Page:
Michigan State to pay out at least $500 million to Nassar victims

Larry Nassar Survivors and Michigan State University announce they have successfully resolved existing litigation and agreed in principle to a $500 million global settlement

Larry Nassar Survivors and Michigan State University announce they have successfully resolved existing litigation and agreed in principle to a $500 million global settlement

Michigan State University will reportedly pay $500 million to survivors of Larry Nassar's sexual abuse in what is believed to be the largest settlement ever in a sexual misconduct case involving a university, according to ESPN.

Many victims have said they reported Nassar's abuse to various members of the Michigan State's staff. Campus police got their first report regarding Nassar in 2014, but the Ingham County prosecutor declined to file charges.

"It is the honest hope of all of the survivors that the legacy of this settlement will be far reaching institutional reform that will end the threat of sexual assault in sports, schools and throughout our society", attorney John Manly, who represents numerous victims, said in a statement. We recognize the need for change on our campus and in our community around sexual assault awareness and prevention.

The statement did not indicate how much money each victim would receive. It's also unclear where the money will come from.

Michigan State is a publicly funded school with an annual budget of about $1.3 billion.

The Nassar trial become a very public boiling point for the growing sex abuse scandal within organized sport.

Nassar treated campus athletes and scores of young gymnasts at his Michigan State office, building an global reputation while working at the same time for USA Gymnastics, which trains Olympians.

Last month at an emotionally charged board of trustees meeting, a sexual assault victim of Nassar alleged Engler pressured her to accept a payoff to settle her lawsuit without her attorney present. Michigan State will set aside an additional US$75 million in a trust fund for any victims who come forward in the future. Lawyers will also be compensated out of the $500 million pool. The school has insisted that no one covered up assaults.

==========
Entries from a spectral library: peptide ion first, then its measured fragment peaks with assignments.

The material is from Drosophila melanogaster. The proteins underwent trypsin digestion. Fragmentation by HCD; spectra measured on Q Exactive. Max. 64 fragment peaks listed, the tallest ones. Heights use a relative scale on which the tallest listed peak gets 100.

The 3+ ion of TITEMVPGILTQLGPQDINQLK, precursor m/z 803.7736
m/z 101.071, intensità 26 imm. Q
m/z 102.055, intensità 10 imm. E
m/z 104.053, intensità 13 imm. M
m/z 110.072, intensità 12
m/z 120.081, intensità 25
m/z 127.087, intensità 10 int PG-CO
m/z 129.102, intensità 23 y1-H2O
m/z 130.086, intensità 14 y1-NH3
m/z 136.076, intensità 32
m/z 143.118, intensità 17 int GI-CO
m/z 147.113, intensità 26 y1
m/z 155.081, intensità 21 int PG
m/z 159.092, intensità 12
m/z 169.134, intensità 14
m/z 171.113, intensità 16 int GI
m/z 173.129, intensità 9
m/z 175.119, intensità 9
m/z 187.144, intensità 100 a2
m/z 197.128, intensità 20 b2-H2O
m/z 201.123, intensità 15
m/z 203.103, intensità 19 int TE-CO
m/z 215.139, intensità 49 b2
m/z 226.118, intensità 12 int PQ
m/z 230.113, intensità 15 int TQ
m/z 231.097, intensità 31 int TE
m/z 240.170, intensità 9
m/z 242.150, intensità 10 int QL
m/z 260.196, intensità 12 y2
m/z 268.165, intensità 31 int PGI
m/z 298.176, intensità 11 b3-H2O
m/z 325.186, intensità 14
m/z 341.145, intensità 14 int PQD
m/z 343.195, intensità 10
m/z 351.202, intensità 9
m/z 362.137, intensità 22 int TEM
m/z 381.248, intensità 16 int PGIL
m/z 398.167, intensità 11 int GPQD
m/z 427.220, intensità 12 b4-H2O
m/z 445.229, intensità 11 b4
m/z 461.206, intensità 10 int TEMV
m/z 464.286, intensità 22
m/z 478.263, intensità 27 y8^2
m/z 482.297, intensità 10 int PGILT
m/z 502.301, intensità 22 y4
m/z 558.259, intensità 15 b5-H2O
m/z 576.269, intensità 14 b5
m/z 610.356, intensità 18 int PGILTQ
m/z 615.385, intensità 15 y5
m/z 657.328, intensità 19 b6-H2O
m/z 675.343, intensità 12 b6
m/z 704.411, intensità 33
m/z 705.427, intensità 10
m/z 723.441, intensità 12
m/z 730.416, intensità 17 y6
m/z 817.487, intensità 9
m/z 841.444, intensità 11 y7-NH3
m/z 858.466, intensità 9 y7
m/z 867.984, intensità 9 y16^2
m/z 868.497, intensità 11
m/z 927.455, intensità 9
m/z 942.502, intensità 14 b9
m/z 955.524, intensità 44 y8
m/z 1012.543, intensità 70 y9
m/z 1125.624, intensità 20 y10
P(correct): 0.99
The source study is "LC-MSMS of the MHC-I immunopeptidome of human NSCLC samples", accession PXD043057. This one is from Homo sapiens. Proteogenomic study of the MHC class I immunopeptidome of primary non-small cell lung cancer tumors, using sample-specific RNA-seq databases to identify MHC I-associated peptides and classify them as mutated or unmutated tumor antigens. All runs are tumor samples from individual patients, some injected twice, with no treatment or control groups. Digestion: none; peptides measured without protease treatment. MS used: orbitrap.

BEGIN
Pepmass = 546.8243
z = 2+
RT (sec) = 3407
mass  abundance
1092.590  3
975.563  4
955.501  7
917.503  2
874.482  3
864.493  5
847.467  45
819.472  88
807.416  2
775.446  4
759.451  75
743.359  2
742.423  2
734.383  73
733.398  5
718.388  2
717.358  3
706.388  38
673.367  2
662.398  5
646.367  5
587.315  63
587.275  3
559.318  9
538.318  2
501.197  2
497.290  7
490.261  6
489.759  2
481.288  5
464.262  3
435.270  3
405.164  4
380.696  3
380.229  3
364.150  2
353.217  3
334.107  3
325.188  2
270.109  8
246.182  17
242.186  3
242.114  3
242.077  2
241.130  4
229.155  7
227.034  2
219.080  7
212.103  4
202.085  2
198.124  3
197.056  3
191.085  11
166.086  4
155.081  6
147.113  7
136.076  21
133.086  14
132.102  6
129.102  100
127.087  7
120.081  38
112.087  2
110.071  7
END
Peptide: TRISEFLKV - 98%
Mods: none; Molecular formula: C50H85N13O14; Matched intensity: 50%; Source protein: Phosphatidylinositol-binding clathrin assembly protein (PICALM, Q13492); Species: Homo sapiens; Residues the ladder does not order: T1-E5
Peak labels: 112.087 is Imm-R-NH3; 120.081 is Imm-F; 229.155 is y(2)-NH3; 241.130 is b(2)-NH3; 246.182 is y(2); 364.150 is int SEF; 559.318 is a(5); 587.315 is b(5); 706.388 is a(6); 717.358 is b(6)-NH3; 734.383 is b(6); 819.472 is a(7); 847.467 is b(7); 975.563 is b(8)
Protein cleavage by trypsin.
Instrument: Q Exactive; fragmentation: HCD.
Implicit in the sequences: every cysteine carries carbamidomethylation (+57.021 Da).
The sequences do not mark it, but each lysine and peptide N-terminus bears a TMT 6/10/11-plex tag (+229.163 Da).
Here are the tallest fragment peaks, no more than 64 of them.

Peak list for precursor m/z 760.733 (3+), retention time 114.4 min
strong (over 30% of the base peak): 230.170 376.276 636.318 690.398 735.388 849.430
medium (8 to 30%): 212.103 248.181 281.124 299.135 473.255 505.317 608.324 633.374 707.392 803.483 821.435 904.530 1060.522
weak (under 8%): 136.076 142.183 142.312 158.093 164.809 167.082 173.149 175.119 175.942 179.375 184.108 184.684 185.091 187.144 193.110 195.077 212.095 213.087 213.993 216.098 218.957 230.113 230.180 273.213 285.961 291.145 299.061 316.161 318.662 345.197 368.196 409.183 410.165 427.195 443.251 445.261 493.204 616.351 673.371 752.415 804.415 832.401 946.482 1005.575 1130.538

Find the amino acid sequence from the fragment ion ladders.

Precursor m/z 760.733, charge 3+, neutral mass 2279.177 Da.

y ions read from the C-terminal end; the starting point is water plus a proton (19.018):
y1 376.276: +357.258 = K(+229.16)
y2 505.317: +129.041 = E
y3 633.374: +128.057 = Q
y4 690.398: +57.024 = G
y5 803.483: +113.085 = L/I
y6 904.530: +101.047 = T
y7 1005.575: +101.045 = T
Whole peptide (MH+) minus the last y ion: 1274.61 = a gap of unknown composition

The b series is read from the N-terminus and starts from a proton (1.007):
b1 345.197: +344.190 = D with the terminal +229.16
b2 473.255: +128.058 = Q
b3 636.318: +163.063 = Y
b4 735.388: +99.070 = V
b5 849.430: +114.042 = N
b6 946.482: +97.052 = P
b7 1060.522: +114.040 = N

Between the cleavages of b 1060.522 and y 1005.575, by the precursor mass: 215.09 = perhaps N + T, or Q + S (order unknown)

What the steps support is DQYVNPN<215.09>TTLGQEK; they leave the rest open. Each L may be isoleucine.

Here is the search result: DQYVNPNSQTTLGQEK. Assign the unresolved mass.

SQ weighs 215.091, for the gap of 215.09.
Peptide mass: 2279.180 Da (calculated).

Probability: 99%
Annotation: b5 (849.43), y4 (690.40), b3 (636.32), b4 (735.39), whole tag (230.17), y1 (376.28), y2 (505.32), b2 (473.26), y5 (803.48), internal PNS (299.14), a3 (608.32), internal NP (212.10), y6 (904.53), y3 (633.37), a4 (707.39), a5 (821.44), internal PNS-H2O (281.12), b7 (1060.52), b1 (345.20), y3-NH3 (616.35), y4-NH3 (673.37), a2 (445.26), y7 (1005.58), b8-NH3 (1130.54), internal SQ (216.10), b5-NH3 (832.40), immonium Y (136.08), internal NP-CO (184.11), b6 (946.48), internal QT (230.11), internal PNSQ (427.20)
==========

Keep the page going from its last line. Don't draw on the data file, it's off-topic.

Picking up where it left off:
Nassar, 54, pleaded guilty to molesting women and girls under the guise of treatment and was caught with child pornography. He is serving sentences that will likely keep him in prison for life.

At his sentencing hearing in January, more than 200 victims spoke out about the abuse they suffered at Nassar's hands, including Olympian Ally Raisman, who made a powerful statement reclaiming her own agency. Lawsuits still are pending against Indianapolis-based USA Gymnastics, the U.S. Olympic Committee and an elite gymnastics club in the Lansing-area where assaults occurred. But his accusers also said he molested them at a gymnastics-training ranch in Texas and at national and worldwide competitions.

He treated campus athletes and scores of young gymnasts at his Michigan State office.

Jonh Manly, an attorney for the women and girls who sued MSU alleging abuse by Nassar, credited those who came forward.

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